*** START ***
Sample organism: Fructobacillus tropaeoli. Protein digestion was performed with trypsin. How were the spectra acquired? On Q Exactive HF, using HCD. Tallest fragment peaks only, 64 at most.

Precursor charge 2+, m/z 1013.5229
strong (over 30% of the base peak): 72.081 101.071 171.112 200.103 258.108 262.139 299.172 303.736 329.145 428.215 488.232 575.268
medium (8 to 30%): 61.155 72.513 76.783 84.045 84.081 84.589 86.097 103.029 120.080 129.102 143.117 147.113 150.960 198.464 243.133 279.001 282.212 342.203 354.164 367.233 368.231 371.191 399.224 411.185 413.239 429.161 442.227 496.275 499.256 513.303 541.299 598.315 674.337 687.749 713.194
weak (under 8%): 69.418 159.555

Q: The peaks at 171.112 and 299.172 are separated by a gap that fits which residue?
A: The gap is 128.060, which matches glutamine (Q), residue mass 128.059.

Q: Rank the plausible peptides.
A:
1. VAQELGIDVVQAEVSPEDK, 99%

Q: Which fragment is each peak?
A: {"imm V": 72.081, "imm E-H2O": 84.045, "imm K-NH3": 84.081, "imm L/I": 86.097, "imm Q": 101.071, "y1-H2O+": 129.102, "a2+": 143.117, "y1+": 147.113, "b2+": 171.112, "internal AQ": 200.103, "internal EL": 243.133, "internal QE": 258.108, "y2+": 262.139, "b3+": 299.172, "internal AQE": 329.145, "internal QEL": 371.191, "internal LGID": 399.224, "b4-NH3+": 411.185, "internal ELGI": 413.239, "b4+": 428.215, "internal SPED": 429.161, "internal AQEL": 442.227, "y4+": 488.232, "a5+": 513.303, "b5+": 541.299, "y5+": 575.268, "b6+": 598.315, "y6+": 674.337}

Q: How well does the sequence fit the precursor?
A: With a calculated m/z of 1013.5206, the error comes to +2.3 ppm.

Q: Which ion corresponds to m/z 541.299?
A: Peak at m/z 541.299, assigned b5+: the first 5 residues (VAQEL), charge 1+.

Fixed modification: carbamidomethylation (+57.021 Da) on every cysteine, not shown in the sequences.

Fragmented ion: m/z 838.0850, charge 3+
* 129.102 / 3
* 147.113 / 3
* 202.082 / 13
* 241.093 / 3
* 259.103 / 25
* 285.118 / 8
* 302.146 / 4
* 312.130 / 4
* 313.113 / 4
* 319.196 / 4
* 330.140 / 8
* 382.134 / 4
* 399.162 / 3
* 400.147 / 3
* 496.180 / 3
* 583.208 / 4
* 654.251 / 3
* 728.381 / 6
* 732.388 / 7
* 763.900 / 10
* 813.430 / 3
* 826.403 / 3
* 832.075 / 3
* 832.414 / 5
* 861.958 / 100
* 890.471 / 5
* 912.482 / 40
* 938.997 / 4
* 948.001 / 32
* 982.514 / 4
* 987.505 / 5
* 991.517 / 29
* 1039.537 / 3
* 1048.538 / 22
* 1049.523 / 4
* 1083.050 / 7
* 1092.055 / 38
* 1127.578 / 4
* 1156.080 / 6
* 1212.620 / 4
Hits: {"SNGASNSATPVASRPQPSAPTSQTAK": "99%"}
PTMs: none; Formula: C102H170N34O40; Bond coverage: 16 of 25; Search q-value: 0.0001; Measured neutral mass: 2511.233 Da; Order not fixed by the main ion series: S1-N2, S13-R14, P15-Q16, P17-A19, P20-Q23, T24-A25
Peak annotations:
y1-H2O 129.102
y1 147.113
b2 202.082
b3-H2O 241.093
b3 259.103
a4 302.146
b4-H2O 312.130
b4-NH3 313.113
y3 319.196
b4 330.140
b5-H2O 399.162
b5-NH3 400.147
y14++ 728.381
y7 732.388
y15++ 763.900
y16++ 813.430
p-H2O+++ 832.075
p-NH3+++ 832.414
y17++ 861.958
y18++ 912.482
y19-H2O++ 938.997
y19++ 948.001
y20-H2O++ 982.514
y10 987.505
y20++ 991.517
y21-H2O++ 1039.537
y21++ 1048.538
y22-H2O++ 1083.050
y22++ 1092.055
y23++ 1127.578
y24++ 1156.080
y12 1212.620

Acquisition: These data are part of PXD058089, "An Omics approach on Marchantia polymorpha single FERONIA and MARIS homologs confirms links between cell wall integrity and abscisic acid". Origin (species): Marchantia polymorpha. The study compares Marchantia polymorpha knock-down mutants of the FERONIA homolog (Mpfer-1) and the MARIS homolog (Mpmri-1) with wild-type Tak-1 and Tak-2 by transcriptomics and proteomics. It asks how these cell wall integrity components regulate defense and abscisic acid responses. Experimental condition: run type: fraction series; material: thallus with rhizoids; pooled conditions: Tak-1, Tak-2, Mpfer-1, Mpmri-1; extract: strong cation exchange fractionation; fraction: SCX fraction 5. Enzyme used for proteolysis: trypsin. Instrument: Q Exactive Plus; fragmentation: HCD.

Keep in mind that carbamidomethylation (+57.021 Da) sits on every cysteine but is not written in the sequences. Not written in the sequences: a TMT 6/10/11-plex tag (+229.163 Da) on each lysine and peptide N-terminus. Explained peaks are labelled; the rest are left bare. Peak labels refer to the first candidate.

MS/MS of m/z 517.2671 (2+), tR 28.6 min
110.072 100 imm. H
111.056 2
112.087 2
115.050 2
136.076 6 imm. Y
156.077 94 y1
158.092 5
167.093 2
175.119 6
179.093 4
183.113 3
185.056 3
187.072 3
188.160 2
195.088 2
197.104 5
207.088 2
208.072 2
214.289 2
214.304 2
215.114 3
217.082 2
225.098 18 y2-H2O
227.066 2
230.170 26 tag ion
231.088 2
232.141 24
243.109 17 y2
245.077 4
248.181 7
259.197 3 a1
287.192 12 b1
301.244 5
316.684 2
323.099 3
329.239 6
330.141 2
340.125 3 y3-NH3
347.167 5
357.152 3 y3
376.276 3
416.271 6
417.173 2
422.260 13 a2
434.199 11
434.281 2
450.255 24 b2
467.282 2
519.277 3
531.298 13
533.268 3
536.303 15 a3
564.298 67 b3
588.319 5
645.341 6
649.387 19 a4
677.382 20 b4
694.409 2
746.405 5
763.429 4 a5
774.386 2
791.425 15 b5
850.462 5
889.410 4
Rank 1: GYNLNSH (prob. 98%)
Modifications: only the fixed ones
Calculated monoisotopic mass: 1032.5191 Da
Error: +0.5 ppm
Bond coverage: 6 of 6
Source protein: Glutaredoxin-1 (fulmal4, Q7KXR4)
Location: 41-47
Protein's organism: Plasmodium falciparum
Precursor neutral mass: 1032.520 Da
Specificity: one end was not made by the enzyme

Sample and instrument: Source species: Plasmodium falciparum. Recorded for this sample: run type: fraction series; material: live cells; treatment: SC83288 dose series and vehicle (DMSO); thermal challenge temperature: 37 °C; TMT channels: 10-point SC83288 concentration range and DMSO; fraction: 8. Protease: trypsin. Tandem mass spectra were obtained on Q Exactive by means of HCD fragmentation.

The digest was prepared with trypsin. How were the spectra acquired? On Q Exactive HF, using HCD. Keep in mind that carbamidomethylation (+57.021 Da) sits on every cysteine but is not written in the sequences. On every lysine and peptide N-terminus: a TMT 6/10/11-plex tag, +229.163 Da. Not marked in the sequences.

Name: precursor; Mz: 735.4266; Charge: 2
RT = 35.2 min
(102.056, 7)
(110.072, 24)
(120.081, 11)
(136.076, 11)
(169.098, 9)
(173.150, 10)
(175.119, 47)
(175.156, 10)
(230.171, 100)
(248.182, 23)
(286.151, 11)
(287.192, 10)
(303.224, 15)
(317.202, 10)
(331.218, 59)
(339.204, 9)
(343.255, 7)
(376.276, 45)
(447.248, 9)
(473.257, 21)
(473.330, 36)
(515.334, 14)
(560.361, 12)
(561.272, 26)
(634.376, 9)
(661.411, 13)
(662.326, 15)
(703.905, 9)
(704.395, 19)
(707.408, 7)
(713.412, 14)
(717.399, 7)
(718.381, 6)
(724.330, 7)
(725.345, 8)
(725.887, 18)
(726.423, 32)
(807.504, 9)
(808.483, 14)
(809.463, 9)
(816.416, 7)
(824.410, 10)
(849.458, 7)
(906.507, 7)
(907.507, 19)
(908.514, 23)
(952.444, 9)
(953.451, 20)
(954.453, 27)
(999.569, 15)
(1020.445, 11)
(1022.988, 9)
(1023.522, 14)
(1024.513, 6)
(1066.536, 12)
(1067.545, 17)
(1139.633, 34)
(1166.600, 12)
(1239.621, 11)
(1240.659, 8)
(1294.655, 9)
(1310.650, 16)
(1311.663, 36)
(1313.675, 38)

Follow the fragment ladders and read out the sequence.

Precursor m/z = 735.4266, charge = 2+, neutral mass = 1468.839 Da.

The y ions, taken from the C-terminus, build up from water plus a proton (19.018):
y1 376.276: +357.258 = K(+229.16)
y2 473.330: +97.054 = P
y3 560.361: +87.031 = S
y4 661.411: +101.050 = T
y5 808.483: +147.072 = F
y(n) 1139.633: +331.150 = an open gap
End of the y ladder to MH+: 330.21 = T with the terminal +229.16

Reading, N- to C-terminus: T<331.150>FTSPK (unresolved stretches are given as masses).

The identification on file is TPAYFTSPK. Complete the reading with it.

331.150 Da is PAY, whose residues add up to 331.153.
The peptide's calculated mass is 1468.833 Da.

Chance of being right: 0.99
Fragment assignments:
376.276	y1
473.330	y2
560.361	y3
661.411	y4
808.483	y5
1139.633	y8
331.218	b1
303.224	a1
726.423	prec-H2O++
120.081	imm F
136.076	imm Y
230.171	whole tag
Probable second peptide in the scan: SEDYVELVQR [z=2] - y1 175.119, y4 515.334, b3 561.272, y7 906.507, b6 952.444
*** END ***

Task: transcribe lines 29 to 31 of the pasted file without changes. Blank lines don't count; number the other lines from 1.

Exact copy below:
* 330.140 / 8
* 382.134 / 4
* 399.162 / 3